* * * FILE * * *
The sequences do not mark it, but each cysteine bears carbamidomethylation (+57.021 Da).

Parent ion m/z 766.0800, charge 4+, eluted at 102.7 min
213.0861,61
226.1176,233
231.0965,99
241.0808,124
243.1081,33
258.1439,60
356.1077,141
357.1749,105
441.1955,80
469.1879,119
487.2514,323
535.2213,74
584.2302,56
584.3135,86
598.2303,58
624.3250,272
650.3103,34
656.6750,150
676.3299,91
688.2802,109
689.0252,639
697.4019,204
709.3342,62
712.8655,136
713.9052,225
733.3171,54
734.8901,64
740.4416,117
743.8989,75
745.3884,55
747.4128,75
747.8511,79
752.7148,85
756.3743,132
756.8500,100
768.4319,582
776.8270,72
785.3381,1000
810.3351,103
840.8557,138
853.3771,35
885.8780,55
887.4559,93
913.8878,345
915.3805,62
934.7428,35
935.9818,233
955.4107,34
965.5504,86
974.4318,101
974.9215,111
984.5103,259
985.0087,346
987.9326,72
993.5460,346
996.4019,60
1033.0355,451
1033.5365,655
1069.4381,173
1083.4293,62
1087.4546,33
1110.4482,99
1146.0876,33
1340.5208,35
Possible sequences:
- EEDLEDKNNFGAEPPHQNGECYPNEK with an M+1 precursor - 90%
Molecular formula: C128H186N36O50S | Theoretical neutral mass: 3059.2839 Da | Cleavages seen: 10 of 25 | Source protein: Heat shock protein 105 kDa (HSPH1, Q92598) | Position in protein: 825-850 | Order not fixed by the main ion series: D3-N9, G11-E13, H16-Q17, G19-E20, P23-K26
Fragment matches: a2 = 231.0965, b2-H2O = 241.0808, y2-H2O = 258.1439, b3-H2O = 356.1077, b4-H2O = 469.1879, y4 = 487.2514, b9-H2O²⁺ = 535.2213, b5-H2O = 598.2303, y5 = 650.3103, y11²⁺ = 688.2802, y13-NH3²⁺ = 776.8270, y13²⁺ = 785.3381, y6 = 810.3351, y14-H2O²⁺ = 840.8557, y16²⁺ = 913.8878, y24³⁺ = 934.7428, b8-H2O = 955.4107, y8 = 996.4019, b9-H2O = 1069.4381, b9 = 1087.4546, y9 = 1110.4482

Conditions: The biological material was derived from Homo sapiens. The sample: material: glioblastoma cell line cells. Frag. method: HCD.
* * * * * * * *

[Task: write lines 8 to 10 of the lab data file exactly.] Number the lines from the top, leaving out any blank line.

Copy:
258.1439,60
356.1077,141
357.1749,105